There is just something about the nature of things that change when Mike is away. The universe seems to sense that there is an imbalance and works to counter with unusual force.
Mike had only been gone on a short get-away and less than 24 hours after he left, I ran into an issue. I skewered a slab of hay to toss into the manger for the three young bulls and the tines flew off the top of the handle still stuck in the slab.
A broken tool now and again isn’t unusual on the farm, but this fork had survived a good long time without a warning that the handle was rotting away from the metal tines. There had been no looseness about the tool, it seemed sturdy without any wobble. Continue reading
Typically, by now the hot summer days would be baking the ground and causing lots of dust on every road and trail. We were fortunate to get our hay crop in when we did because the last two weeks has had many muggy days with light rain showers or thunderheads looming. We are still lower than average for the total amount of rainfall for the year so this dampness a welcomed opportunity for the newly planted seedlings, and for the fields.
It is a different story for those who have not yet been able to get their harvests completed. In the valley, the grass seed farmers have had their fields swathed (cut down) during this stretch where the crop is supposed to be drying, but the ongoing moist days are keeping the ground beneath the wind-rows damp and threatening to rot the crop before the drying can occur. The farmers are starting to doubt their ability to get the crops harvested.
Our far field that was the first one cut for hay, has greened up considerably with the moisture so we moved the main herd back over there to eat the new grass rather than letting it go to the resident elk herds.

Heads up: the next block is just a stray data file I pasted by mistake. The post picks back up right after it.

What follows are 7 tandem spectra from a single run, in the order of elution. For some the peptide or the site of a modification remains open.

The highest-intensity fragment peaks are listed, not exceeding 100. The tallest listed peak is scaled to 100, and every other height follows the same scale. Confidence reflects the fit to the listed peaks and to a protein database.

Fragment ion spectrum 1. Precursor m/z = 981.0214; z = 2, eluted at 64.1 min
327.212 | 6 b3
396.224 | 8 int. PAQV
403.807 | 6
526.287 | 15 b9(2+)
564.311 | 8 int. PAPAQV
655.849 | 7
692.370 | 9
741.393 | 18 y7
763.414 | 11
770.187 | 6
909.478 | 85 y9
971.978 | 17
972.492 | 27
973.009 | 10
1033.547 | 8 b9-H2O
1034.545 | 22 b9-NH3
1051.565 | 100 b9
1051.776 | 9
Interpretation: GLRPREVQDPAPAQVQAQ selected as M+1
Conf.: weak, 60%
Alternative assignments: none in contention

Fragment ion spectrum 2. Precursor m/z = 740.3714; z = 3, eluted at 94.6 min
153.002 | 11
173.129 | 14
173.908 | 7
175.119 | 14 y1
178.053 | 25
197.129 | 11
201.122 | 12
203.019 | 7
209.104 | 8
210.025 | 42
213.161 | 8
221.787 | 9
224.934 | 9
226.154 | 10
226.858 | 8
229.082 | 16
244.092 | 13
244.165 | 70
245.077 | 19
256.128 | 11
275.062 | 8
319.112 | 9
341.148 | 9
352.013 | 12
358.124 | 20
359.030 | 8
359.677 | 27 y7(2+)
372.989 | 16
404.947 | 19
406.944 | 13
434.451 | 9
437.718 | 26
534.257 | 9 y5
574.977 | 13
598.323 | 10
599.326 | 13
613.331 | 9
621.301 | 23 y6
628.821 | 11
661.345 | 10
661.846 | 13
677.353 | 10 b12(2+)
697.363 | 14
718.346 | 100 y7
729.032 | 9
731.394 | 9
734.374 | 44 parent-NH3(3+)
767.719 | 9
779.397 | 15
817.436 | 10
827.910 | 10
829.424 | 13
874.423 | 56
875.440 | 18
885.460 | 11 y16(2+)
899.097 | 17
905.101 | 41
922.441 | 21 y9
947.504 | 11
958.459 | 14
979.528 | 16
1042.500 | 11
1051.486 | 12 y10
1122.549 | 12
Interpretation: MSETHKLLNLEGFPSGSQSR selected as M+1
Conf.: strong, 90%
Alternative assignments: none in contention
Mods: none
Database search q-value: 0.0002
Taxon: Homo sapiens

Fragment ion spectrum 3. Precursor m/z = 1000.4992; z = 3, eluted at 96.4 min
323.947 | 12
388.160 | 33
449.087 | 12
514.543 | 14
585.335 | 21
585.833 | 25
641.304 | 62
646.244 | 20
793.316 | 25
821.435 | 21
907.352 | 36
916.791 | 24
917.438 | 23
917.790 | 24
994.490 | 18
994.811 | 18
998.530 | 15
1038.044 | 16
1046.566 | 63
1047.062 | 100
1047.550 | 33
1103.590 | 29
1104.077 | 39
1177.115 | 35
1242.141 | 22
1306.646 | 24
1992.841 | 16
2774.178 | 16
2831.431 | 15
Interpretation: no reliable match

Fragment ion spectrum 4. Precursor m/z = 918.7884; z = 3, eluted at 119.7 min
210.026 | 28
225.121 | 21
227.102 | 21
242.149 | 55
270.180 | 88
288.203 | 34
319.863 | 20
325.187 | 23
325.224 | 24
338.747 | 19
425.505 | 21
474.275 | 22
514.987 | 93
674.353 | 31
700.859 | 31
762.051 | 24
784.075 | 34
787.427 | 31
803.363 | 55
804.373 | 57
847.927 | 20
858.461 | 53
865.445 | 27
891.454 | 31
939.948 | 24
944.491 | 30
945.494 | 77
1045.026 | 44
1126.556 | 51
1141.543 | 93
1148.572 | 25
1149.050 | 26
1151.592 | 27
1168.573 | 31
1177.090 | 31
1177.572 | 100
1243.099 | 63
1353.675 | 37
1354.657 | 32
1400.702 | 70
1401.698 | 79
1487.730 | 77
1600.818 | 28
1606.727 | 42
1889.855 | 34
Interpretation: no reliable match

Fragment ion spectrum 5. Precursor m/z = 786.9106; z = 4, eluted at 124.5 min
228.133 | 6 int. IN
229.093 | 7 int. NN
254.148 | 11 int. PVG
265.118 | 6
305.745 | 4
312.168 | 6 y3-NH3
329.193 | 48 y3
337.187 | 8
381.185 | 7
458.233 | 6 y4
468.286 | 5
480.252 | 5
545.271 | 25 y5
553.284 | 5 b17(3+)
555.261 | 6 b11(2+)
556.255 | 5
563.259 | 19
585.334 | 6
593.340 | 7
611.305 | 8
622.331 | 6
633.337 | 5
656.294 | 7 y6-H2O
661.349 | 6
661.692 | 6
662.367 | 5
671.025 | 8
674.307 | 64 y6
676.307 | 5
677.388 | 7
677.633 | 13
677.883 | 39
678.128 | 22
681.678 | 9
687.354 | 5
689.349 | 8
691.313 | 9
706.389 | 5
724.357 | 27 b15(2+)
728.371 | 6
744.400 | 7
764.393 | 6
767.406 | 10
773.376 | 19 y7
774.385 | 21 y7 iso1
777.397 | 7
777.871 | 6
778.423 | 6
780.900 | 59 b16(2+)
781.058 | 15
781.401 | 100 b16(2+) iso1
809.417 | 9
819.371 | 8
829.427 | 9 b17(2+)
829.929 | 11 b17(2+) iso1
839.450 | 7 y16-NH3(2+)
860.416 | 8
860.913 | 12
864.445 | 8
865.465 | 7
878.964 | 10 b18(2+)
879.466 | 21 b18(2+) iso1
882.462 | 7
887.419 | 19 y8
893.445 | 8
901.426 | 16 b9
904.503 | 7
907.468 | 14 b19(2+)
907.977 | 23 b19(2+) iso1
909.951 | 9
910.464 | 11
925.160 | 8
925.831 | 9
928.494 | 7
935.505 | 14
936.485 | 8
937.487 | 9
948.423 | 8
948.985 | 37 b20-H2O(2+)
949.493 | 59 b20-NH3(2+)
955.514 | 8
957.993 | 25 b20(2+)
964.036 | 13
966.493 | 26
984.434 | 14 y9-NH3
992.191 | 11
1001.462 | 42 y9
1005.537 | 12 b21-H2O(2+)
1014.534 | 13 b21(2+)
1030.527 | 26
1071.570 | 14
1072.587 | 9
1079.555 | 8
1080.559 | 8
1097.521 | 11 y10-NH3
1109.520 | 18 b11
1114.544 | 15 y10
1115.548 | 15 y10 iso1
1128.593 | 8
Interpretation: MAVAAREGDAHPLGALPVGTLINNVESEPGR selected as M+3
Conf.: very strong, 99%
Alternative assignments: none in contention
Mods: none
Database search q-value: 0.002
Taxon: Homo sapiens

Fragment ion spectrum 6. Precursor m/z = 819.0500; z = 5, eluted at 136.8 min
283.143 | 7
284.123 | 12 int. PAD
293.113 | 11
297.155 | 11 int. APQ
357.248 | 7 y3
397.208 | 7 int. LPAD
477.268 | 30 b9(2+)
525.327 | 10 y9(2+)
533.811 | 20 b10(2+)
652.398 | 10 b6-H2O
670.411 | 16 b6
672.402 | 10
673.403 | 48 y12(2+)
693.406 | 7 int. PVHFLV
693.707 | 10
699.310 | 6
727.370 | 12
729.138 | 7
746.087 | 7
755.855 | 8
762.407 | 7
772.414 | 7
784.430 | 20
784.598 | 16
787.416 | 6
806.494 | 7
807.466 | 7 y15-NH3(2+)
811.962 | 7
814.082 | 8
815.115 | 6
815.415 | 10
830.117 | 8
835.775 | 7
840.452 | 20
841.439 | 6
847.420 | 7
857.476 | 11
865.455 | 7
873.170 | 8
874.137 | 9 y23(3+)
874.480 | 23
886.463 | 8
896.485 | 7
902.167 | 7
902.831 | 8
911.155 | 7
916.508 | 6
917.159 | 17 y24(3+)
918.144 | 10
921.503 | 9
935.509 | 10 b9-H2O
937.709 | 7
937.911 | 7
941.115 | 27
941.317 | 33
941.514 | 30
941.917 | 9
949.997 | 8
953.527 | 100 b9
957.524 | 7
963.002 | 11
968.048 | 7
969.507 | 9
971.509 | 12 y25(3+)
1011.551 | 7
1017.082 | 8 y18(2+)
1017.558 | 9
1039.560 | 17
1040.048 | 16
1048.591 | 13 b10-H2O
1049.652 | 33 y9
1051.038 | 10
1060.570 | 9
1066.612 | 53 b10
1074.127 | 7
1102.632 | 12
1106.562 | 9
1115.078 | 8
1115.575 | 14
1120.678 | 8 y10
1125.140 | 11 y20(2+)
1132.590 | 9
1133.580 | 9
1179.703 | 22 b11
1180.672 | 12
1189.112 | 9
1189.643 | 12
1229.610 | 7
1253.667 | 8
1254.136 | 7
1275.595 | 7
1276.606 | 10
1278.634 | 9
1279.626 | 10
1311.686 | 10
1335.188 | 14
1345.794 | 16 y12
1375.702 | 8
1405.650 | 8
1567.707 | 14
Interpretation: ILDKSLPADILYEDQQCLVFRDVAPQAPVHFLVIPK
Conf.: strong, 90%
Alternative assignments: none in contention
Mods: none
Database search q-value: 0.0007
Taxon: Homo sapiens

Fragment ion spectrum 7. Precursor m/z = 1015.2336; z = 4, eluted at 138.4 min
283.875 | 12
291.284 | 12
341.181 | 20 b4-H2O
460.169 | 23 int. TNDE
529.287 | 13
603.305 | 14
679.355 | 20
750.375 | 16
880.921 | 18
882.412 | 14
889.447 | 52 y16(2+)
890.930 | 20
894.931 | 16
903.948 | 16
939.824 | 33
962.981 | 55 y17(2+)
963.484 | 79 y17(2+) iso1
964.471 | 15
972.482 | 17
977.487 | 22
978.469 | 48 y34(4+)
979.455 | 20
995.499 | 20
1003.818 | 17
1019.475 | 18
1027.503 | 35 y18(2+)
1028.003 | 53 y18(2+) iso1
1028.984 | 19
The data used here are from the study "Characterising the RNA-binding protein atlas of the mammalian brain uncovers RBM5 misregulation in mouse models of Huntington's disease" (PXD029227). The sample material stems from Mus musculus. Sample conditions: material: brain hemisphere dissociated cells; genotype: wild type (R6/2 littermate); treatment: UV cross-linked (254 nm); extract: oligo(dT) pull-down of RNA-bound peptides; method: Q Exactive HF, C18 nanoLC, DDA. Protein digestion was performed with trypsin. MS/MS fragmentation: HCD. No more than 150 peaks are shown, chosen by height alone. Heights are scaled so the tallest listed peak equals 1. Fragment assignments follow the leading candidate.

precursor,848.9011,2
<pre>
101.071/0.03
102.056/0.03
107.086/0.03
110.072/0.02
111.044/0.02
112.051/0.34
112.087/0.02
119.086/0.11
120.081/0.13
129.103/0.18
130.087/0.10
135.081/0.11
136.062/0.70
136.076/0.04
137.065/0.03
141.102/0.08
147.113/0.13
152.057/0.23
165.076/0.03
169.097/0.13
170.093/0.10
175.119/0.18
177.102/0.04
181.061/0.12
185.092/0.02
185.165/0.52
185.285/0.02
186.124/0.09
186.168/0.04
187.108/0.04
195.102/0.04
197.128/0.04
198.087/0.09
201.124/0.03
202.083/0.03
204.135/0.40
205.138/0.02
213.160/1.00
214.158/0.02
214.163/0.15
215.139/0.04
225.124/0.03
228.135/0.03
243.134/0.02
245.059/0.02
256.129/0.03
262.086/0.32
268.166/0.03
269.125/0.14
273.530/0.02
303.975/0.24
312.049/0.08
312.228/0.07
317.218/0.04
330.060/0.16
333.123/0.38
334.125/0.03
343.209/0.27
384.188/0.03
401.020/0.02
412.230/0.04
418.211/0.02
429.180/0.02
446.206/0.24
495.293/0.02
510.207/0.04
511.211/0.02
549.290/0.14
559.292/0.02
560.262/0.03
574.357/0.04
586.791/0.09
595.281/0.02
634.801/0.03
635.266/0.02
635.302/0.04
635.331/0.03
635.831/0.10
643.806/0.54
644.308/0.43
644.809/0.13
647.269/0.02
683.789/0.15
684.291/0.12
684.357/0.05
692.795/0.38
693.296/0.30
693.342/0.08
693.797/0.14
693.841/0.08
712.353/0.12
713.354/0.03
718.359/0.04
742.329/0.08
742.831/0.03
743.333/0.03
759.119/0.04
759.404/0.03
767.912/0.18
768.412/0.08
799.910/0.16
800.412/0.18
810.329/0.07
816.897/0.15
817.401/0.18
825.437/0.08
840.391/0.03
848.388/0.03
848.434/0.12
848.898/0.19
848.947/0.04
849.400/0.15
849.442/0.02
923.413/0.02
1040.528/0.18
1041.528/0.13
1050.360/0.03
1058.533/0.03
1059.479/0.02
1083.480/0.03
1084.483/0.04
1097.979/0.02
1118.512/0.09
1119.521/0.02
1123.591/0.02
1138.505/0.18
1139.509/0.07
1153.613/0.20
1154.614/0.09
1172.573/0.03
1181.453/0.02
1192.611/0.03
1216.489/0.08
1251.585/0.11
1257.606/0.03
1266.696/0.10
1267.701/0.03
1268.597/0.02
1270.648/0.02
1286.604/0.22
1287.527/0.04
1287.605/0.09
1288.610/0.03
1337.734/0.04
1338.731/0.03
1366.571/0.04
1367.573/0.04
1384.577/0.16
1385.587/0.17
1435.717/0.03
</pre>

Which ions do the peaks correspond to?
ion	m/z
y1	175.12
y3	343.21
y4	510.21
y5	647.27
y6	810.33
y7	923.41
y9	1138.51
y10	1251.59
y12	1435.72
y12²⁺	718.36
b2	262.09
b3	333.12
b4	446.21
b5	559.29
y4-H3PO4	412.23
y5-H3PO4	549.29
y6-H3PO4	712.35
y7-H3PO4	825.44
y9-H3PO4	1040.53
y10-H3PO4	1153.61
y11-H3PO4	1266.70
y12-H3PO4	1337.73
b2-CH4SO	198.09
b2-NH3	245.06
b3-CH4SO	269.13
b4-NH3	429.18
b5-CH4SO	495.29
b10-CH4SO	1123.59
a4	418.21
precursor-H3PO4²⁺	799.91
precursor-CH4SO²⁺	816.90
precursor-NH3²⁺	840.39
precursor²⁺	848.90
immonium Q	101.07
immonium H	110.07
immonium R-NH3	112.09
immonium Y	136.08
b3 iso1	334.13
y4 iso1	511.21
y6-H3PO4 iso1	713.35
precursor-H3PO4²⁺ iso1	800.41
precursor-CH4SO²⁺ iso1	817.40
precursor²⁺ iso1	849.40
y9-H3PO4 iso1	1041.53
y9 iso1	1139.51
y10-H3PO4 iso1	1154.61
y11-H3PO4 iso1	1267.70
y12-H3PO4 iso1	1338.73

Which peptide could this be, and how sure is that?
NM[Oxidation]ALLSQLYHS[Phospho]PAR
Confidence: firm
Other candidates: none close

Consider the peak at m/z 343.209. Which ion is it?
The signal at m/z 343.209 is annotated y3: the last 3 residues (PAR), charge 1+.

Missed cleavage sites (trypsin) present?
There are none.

There is enough new growth out in the field and around the brush at the tree line to keep the main herd busy for a week to ten days. These are valuable days that we will not have to feed the limited supply of the harvest from the barn, and easing the worries about the harvest being enough to supply the cows through the winter months.
It seems like most of the day-to-day normalcy of farm life goes on hold as soon as hay season begins. It is a scramble just to do enough laundry to get by as the fields take center stage. The lawn does not get mowed, the cows only get a cursory glance every now and then just to make sure everyone is still hanging around and the garden is dismissed entirely except for a quick vegetable grab to make salads.
I finally got the chance to do some weeding in the garden. Over the last couple of weeks my radishes went to seed, the peas filled the pods and the plants died, I have so much lettuce that I filled a wheelbarrow and fed it to the cows in the show barn and the strawberries are kaput.
But on the good side the green onions are now ready to eat, there were a few ripe cherry tomatoes, the potatoes are blooming, beans are setting on and should be perfect sized for eating by the end of next week along with zucchini and hopefully a cucumber.
And then I got over to the kale, broccoli, Brussels sprouts, red and green cabbage area of the garden. While most of the cabbages are starting to form baseball sized heads, one oddball is not conforming to cabbage standards.
This one red cabbage plant is making several flower bundles where a head of cabbage should be forming. I broke off the middle one and ate it finding the familiar cabbage taste in flower form. Perhaps this was a hybrid seed accidentally slipped into the packet during packaging. It reminds me of the broccolini that is long single strands of broccoli so I think this should be called cabbagini. I may even try to let it go to seed to see if I can harvest this goofy looking cabbage.